I love cooking grand things, but the reality is the only adjustable expense in our budget is groceries (trickier to negotiate car payments, tuition, insurance). So I still cook grand things, just with minimal ingredients. Of course you can find recipes aplenty on this blog with less than five ingredients.
Feast on the Cheap is a stellar blog that calculates each meal expense for readers. No time to do that here, but I do want to share a few ways we have managed to keep eating healthy, delicious, fresh meals. You know, on top of paying the bills.
I know frozen meals are cheap, but I simply won’t compromise health for “easy”(ouch, look at those sodium counts). Meals often need to be homemade if controlling fat, calories, salt and nutrients is important to you. But I’m a super, super busy full-time grad student this summer, so I’m looking for do-able and delicious budget meals. A few thoughts…
Keep the cabinet/fridge/freezer stocked with the basics. Like ravioli.
It’s amazing how much you can make with ingredients from your cabinet alone. One of our favorite Indian meals is mostly canned goods (beans, tomatoes) with ingredients from our spice rack and a scoop from our basmati rice supply. Click here for my cabinet basics. When truly stuck, roasted garlic linguine is always a favorite and delicious possibility.
Plan your meals for each day of the week.
This also includes days you know you will be going out or provided dinner somewhere—less meals to purchase/plan for the week! This seems easy enough, but for me this requires sitting down for about 20 minutes with a few favorite cookbooks/cooking blogs to decide what is compatible with ingredients we have + meals for which I have time. Oh, yes, and the double task of planning ways to make each meal vegetarian/carnivore-compatible. 20 minutes is truly sufficient with a pen, paper, and some inspiration. Easier to make meals you’re excited to eat. This saves tremendous time when you know what you will have each night of the week—nothing so expensive as indecision. Indecision is the gateway to carry-out.
Have a plan for all your perishable ingredients. Do something interesting and different with chicken on both nights, make small salad variations to use up your romaine (or grill it!), use mushrooms in a pre-made sauce one day, on pizza the next. Have a plan for all your food so it won’t go to waste, and freeze what you can.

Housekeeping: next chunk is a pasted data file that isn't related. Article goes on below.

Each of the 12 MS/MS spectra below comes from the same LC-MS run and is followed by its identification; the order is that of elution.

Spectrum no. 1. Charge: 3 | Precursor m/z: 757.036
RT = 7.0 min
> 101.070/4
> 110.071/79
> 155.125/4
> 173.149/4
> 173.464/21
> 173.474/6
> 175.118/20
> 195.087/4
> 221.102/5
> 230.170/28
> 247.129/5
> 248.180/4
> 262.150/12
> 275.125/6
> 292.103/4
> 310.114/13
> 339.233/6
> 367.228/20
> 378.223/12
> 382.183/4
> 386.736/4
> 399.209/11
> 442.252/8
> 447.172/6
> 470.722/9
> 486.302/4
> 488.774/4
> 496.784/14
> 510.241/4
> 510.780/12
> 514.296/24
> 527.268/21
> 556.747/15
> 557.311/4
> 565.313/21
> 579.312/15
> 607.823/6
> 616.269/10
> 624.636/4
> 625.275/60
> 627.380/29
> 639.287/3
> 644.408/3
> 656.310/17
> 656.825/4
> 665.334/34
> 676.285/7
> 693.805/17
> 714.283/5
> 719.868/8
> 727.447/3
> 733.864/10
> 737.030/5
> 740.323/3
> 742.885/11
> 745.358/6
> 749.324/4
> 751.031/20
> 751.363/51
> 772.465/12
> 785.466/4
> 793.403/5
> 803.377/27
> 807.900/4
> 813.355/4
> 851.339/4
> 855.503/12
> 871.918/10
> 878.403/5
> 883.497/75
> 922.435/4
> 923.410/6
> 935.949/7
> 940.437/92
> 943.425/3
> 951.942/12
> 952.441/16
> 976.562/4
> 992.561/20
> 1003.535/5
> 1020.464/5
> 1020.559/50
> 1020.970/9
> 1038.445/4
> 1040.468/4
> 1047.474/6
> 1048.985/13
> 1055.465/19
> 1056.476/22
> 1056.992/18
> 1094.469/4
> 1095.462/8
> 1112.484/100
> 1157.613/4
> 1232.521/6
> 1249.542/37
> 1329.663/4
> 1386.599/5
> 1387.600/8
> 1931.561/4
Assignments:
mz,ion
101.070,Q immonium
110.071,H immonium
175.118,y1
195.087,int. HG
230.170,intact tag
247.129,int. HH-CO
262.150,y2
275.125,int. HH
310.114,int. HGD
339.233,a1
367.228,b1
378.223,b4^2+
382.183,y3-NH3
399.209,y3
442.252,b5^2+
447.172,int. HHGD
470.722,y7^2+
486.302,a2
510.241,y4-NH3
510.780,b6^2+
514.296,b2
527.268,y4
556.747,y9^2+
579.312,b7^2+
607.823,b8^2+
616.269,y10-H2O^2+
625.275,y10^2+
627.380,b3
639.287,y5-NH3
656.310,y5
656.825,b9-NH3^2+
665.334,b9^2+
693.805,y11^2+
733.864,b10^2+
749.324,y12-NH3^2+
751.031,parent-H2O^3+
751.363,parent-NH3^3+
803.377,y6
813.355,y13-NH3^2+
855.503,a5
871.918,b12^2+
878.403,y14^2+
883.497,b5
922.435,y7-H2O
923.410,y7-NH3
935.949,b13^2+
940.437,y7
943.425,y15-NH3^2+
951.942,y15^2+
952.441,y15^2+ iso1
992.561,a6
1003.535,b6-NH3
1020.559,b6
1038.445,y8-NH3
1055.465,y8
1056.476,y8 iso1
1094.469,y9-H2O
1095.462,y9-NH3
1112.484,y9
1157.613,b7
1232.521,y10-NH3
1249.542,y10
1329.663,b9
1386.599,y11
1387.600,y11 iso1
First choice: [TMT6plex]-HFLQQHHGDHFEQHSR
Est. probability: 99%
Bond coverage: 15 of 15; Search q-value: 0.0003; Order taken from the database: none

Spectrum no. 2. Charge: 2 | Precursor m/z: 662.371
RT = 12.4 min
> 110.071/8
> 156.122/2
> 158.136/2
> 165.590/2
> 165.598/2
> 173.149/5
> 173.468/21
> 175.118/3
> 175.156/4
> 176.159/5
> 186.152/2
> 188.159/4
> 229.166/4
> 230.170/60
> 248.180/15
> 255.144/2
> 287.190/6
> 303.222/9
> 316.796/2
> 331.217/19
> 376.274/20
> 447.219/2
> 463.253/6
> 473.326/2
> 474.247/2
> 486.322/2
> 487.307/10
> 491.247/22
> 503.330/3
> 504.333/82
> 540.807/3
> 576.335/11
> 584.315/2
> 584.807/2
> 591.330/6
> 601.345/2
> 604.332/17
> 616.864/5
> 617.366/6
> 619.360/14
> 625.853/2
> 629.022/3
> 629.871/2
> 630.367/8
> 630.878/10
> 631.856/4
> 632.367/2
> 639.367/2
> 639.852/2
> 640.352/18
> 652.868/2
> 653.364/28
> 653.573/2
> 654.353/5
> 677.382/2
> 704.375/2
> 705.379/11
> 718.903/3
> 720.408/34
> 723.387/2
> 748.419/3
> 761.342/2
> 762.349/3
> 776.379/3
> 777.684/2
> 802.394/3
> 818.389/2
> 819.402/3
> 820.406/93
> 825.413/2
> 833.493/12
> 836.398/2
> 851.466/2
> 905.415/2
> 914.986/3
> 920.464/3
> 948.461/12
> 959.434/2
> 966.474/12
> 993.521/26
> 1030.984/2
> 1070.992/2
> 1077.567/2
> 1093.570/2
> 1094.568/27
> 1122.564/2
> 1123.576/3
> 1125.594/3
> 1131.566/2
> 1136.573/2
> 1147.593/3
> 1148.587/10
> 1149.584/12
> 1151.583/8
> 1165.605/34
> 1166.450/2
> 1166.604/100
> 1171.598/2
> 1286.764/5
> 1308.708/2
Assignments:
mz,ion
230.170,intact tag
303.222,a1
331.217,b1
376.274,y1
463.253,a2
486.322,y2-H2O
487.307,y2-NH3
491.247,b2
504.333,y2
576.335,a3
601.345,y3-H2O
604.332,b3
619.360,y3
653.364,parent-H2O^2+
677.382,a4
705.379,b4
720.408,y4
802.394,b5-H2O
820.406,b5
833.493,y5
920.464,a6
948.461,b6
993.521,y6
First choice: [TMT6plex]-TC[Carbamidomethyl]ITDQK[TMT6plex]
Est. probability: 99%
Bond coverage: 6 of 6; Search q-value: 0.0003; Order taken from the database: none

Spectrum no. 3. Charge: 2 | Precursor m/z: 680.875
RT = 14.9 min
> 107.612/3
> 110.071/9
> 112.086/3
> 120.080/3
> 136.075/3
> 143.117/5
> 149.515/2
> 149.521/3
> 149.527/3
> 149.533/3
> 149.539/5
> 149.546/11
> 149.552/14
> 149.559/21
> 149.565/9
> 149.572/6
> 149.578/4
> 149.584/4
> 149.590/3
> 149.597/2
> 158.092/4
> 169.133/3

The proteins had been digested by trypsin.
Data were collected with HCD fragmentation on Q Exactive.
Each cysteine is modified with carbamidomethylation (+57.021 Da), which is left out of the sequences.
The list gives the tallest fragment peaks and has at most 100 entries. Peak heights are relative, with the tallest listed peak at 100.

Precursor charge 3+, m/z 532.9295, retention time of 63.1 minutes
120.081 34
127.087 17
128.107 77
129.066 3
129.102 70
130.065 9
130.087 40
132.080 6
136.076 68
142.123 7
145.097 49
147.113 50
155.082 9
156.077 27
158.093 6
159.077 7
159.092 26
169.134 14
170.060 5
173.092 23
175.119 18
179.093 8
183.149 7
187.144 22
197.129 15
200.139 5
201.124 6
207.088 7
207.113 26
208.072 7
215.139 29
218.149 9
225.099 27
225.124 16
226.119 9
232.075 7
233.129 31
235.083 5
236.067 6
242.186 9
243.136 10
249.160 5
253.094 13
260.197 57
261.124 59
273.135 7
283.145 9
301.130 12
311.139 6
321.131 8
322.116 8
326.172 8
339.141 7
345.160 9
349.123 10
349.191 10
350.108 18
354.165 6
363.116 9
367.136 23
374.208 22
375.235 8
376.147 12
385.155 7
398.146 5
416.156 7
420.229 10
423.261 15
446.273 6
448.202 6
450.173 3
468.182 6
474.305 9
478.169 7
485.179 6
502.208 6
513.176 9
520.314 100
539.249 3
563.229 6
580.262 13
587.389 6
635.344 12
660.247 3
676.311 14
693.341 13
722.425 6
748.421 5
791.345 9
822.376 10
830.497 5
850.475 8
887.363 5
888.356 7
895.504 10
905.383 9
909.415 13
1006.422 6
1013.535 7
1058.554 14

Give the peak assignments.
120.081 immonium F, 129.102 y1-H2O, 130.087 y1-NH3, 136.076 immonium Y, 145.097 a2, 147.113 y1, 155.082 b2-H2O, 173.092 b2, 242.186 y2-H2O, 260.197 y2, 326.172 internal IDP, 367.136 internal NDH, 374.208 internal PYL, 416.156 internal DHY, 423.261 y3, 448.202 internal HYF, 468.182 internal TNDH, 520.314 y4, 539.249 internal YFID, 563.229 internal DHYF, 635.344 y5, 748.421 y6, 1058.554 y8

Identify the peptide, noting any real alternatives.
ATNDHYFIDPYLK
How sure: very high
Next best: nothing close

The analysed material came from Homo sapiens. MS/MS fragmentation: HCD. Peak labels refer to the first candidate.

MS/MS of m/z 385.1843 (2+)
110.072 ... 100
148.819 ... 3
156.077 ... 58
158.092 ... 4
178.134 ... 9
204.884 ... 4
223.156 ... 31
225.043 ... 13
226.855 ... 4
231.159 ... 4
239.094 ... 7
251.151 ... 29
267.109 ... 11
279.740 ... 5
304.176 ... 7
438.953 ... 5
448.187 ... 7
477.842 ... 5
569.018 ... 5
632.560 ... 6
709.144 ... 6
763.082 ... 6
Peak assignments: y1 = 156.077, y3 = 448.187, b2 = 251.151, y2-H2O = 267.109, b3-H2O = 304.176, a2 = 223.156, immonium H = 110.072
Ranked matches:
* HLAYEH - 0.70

Cook and eat smart.
Preheating the oven when you don’t have to? Not in our hot apartment. Quick methods make for time-saving meals (one skillet; salad in a single bowl). We cook on this stovetop grill to save time and cook our non/vegetarian meals simultaneously. Plus grilling is fun. We also do leftovers for lunch, so our sandwich supplies tend to last us through the weekend.
Know what is in your fridge at all times, and clear out leftovers every week. Eat leftovers within four days, according to the mayo clinic’s food safety recommendation. I find a stuffed fridge unappetizing.
We keep our weekly grocery store bill to $70 a week. Not intentionally, it just almost always happens this way; the more expensive weeks are when we let our “stock” items get too low and we’re desperate.
I do not do coupons because they are often for processed/unhealthy stuff I wouldn’t purchase anyway.
Now, there are only two of us, yes, but $70 each week gets us both meals for the week on top of the basics to re-supply (milk, OJ, cereal, olive oil). We find Trader Joes far more affordable than the grocery stores more geographically convenient, but worth the drive when we’re paying nearly half. Really.
What does this look like?
Last week’s plan (all purchased at Trader Joes to complement current cabinet supply):
cookout with family and friends for the Fourth
I contributed this completely free-from-the-pantry appetizer
burgers (him) and mushrooms (me) on the grill with Indian potatoes
bought whole-wheat hamburger buns (freeze the rest for free meals in the future), beef patties, bag of baby red potatoes, pre-cut baby bellas
grilled pepperoni (him) and mushroom (me) pizza with cantaloupe salad
bought whole-wheat refrigerated pizza dough, small whole cantaloupe, head of lettuce
chicken (him) and eggplant (me) on the grill with Indian corn
bought free-range chicken thighs, small eggplant, and one bag frozen corn kernals (student time saver)
chicken (him) and paneer-mushroom (me) masala with cumin-basmati and naan bread
one jar curry sauce (me), one jar masala sauce (him), frying cheese, frozen naan
breakfasts, snacks, desserts
bananas, apples, strawberries, whole-wheat pretzels, almond-flaxseed butter, assorted juices, milk, eggs (French toast is a bi-monthly go-to), whole-wheat sandwich bread, sliced turkey, cheese, yogurt, nuts, bag of lemons, coffee, tea
Dinner with Andrew’s family
Greek salad with flatbread
Grilled cheese quesadillas with corn-scallion sauté
Stir-fry with rice
Improvisation on Artichoke in A minor
Barley with corn and basil
Cold pesto tortellini salad
(free! frozen tortellini + lots of windowsill basil)
frugal Fridays: happy hour picnics at a vineyard just 6 miles from our house. free music! cheap wine!
What’s cooking at your place?